Enhancing Transportation: Connecting TSMO and Design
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U.S. Department of Transportation
WHAT IS TSMO?
Transportation systems management and operations (TSMO) is the use of strategies, technologies, mobility services, and programs to optimize the safety, mobility, and reliability of the existing and planned transportation system. A significant cause of congestion and unreliable travel is non-recurring events, such as crashes, and transportation network disruptions, such as bad weather, and special events. TSMO enables agencies to target the underlying operational causes of congestion and unreliable travel through innovative solutions that typically cost less and are quicker to implement than adding capacity. TSMO expands the range of mobility choices available to system users, including shared mobility and nonmotorized options.
This Fact Sheet is part of a series that explains how TSMO relates to other State and local transportation agency functions and offices. Other Fact Sheets focus on how TSMO relates to: performance management, maintenance, design, safety, environment, planning, human resources, and construction.
The typical highway project life cycle starts with planning and then moves to design, construction, and maintenance. Historically, the day-to-day operation of the facility after project completion has received less attention. Design personnel, transportation planners, and operations staff can work together to enhance the linkage between design and operations. For example, some States are now working to more fully incorporate operations into their project development processes and design manuals. Considering facility operation during the design process and incorporating TSMO strategies into facility design can improve system performance for little cost.
TSMO strategies help agencies improve the safety, reliability, and cost-effectiveness of their infrastructure projects. Designing with TSMO in mind results in several benefits, including:
Designing for TSMO can reduce the frequency and impacts of temporary transportation system disruptions that cause congestion and unreliable travel times. For example:1
TSMO can Play Multiple Roles in the Infrastructure Design Process
Considering TSMO in the Project Design Phases
Sample design treatments that support TSMO:
TSMO strategies can be implemented at each point of the design process to improve project outcomes and long-term operational efficiency. Agencies benefit from developing formal policies and procedures for including TSMO strategies and making operational considerations throughout the design process, as outlined in Figure 1.
Performance Based Practical Design modifies the traditional highway design process by taking a "design up" approach, where transportation decision makers exercise engineering judgment to build up the improvements from existing conditions to meet both project and system objectives. By taking into account TSMO strategies during the performance-based practical design process, designers can expand the variety of design options available to them and perhaps postpone or reduce the need for conventional capacity improvements. For example, designing shoulders to support the TSMO strategy of part-time shoulder use by public buses reduces delay during peak congestion periods and provides additional capacity as needed, but the shoulder reverts to its original use during non-peak travel periods.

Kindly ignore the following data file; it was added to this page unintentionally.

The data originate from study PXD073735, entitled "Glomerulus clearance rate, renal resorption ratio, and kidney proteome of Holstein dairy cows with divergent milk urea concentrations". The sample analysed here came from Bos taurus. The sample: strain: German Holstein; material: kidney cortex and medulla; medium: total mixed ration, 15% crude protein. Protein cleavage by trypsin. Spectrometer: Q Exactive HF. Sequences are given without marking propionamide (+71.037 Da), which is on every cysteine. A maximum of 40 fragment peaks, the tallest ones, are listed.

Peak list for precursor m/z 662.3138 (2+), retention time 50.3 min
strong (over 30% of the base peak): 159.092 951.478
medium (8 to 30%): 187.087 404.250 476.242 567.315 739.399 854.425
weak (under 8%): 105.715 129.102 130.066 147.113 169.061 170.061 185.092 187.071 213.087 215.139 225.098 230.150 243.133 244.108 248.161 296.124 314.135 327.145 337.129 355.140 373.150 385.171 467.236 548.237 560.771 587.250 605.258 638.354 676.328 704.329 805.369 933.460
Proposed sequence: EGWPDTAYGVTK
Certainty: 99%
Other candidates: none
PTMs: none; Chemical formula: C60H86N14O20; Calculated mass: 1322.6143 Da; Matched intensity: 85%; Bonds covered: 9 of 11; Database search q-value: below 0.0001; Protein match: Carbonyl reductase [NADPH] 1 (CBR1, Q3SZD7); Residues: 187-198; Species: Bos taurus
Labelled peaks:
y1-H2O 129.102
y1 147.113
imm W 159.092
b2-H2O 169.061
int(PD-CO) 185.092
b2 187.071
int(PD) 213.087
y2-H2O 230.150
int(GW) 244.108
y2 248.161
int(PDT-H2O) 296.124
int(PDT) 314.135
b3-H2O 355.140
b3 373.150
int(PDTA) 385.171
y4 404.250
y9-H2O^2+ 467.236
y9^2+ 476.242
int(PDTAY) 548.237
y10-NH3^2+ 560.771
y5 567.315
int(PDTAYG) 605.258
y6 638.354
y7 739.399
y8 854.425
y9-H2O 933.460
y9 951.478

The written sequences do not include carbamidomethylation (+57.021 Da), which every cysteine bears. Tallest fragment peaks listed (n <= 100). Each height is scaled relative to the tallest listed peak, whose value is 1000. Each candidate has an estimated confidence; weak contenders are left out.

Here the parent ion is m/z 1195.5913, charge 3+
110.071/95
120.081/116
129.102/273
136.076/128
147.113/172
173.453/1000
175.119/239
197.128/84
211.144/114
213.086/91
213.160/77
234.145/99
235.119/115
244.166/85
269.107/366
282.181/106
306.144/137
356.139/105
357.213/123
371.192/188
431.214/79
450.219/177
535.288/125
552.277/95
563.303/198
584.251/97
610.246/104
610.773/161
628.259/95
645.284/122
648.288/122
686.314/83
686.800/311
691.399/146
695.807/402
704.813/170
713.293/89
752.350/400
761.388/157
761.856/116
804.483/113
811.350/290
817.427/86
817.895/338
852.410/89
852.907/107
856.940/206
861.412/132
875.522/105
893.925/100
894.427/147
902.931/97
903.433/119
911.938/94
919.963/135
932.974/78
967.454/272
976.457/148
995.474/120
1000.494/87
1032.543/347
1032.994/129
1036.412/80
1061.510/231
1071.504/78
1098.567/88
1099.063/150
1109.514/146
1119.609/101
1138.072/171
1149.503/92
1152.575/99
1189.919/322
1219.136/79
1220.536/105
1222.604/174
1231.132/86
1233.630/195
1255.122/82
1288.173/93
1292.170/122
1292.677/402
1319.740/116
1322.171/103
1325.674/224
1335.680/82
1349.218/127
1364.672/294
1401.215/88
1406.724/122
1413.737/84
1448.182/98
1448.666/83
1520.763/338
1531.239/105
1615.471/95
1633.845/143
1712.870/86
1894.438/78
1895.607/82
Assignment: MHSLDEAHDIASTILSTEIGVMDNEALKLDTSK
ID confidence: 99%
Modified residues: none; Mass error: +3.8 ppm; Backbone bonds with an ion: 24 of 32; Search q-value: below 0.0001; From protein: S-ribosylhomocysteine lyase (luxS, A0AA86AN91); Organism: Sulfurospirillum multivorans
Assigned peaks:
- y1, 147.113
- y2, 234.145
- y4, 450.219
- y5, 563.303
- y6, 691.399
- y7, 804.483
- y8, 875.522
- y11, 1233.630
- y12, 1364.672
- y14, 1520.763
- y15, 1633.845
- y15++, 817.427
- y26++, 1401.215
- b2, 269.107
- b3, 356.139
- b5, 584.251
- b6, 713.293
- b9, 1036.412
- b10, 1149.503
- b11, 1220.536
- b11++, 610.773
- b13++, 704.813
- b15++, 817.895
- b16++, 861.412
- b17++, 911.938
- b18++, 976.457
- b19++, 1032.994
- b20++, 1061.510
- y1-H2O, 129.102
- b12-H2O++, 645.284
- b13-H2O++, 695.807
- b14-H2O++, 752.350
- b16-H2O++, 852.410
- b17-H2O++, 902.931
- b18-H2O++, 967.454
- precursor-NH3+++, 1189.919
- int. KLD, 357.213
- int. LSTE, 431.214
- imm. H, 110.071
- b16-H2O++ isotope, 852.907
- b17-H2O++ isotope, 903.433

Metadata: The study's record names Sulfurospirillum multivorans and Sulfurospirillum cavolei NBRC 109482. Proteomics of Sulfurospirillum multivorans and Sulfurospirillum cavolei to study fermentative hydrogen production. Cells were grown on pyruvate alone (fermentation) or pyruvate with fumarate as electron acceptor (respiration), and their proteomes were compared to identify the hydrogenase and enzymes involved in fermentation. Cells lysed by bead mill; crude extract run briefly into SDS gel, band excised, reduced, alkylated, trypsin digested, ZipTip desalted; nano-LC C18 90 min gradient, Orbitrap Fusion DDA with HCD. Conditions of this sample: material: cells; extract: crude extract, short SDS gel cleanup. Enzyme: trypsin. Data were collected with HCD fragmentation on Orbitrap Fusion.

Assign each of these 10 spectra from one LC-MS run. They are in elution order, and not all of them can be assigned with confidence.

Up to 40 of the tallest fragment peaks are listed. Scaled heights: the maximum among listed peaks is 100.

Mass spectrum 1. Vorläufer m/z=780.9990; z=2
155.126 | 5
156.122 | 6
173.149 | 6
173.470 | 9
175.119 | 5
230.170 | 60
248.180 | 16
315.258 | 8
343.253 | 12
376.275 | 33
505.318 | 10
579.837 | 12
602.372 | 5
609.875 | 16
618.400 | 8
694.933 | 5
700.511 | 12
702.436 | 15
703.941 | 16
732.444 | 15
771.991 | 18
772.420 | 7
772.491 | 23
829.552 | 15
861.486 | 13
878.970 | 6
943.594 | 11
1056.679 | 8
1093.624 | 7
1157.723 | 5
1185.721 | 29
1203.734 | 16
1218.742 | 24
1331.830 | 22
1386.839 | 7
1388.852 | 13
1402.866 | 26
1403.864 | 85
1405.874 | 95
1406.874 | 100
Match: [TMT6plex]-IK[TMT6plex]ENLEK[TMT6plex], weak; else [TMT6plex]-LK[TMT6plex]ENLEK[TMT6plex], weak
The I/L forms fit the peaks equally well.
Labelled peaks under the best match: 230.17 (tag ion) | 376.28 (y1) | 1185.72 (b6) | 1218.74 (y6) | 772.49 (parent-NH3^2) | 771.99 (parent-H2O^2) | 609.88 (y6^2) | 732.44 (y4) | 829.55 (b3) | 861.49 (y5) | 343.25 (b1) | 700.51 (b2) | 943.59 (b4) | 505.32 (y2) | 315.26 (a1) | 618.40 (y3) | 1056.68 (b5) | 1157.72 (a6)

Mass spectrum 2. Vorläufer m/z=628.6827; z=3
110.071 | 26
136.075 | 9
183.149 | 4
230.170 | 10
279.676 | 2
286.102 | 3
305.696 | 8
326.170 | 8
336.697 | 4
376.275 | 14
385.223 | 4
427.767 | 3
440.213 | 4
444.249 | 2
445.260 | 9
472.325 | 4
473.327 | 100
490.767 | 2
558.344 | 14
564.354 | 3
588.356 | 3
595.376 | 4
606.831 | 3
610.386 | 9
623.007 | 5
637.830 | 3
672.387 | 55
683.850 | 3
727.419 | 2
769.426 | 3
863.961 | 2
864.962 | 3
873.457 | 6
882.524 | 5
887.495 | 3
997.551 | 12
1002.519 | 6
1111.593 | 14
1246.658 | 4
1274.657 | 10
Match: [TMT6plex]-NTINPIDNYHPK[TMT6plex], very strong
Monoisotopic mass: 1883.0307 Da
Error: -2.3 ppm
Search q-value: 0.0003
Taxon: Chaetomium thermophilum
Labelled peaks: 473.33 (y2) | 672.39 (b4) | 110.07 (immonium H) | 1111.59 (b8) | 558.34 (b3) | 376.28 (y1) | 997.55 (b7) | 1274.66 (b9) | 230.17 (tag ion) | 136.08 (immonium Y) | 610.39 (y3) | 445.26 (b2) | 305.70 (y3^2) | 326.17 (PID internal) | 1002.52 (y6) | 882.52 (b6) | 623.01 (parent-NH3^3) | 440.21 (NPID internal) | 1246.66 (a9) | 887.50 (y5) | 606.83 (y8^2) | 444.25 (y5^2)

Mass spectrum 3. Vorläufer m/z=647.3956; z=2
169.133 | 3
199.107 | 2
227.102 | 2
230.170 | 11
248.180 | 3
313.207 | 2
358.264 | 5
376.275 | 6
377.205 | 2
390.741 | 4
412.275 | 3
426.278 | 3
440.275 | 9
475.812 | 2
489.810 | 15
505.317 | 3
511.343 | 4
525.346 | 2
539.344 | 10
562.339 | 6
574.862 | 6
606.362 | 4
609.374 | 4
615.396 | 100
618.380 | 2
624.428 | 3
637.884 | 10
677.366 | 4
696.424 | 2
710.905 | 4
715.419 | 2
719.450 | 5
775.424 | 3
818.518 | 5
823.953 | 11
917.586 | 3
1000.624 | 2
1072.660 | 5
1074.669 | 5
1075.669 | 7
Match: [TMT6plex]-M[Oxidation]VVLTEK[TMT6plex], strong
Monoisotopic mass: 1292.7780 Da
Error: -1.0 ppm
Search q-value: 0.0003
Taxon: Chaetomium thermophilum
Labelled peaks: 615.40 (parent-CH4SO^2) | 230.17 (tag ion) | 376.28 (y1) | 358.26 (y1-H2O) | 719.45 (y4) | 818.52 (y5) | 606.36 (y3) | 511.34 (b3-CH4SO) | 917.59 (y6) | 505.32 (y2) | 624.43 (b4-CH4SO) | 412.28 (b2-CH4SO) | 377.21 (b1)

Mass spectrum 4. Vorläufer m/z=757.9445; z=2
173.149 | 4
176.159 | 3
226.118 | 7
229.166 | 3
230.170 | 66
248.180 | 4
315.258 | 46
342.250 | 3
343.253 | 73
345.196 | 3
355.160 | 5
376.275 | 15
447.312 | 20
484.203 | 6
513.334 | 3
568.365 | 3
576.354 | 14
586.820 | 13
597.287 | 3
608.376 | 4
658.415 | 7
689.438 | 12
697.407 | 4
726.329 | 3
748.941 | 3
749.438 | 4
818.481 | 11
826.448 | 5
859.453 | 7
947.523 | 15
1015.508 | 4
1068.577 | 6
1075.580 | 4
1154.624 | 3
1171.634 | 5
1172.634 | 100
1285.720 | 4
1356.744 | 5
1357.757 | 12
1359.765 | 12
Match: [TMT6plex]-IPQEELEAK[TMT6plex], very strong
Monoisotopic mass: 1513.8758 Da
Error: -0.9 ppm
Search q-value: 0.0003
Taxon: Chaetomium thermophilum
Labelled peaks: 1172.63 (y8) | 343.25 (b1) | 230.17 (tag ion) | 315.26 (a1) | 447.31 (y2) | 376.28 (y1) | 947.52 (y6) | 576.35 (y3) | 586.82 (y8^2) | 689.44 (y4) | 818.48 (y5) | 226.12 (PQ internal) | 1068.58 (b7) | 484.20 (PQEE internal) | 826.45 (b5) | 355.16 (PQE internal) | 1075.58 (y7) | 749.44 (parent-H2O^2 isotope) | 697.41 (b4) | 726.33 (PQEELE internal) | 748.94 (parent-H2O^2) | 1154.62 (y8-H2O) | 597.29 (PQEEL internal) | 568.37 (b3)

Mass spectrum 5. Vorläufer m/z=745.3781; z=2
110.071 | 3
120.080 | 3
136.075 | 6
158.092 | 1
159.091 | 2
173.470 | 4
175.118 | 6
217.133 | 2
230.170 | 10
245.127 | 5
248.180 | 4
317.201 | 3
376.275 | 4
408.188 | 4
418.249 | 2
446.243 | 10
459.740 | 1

How Has This Worked In Practice?
The SHRP2 Reliability by Design tool can help with analyzing how design strategies can improve travel time reliability. This is a spreadsheet-based analysis tool that helps agencies estimate the effectiveness and comparative economic benefits of design treatments at specific locations.
To download the tool, go to: http://www.trb.org/Main/Blurbs/169768.aspx.
For More Information
Joseph Gregory, Federal Highway Administration
1 Strategic Highway Research Program (SHRP 2) Report S2-L07-RR-2: Design Guide for Addressing Nonrecurrent Congestion, 2014. Available at: http://www.trb.org/Main/Blurbs/169768.aspx. [ Return to note 1. ]
2 Transportation Systems Management and Operations and Performance Based Practical Design Case Study 4: Demonstrating Performance-Based Practical Design through Regional Performance-Based Planning, FHWA, 2016. Available at https://ops.fhwa.dot.gov/publications/fhwahop16038/index.htm. [ Return to note 2. ]
3 Designing for Transportation Management and Operations: A Primer, FHWA, 2013. Available at https://ops.fhwa.dot.gov/publications/fhwahop13013/fhwahop13013.pdf [ Return to note 3. ]
4 Ibid. [ Return to note 4. ]
5 Ibid. [ Return to note 5. ]
6 TSM&O Evaluation, Colorado Department of Transportation, 2018. Available at https://www.codot.gov/programs/operations/tsmo-evaluation.[ Return to note 6. ]
United States Department of Transportation - Federal Highway Administration